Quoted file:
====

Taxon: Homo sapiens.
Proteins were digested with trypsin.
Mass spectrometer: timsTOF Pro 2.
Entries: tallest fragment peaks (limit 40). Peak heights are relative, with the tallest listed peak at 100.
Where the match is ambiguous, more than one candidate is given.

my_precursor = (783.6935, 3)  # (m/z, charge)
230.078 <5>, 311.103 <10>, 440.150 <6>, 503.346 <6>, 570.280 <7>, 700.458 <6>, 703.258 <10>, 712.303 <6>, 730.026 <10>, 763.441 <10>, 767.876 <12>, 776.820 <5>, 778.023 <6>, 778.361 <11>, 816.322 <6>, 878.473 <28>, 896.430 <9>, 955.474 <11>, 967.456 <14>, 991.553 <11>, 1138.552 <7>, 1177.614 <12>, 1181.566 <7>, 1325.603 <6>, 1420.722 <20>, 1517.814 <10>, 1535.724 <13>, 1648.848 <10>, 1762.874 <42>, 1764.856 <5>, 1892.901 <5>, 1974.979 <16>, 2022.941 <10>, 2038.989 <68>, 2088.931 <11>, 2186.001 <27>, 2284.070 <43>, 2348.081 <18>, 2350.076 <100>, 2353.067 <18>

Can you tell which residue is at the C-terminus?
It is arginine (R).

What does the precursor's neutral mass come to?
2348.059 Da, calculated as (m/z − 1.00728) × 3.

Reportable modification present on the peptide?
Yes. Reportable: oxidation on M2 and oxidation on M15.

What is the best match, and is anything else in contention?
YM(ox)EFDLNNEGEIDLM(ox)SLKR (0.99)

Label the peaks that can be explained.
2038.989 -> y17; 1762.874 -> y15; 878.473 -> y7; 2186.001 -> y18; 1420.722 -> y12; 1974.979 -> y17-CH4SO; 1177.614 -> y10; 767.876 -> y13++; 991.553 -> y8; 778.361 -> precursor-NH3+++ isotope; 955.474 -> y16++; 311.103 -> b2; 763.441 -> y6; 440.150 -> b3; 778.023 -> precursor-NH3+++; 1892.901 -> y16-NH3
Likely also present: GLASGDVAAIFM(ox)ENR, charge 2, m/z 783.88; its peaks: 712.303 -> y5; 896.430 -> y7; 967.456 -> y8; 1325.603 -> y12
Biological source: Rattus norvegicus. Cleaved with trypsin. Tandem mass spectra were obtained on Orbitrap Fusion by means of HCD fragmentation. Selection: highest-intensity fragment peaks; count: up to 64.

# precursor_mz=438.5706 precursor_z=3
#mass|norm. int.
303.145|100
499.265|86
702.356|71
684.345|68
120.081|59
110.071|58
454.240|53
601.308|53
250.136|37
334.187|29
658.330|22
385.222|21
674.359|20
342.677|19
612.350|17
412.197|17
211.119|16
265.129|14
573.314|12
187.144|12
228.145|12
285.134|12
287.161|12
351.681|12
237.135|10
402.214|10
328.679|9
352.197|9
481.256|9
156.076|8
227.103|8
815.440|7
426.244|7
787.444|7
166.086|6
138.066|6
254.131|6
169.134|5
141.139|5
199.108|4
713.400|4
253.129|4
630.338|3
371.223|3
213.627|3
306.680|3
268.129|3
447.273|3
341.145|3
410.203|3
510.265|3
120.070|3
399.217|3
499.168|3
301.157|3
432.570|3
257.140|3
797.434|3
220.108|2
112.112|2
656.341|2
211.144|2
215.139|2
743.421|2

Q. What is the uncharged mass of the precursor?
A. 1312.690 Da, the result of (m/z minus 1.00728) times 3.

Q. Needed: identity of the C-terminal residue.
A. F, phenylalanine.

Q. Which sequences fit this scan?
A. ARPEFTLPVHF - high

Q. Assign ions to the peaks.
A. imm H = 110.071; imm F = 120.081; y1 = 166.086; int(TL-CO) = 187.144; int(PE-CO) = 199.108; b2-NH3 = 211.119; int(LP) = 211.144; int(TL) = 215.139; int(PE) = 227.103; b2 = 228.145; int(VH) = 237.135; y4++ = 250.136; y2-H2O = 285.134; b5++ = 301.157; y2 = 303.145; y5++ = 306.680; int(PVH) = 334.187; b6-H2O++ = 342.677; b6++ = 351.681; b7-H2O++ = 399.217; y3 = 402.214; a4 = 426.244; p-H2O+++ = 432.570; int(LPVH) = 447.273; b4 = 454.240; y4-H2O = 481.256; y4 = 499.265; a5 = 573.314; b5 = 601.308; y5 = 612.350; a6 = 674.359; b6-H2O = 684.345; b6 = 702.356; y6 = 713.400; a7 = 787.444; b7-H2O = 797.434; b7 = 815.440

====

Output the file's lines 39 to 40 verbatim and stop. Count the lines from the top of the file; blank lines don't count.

265.129|14
573.314|12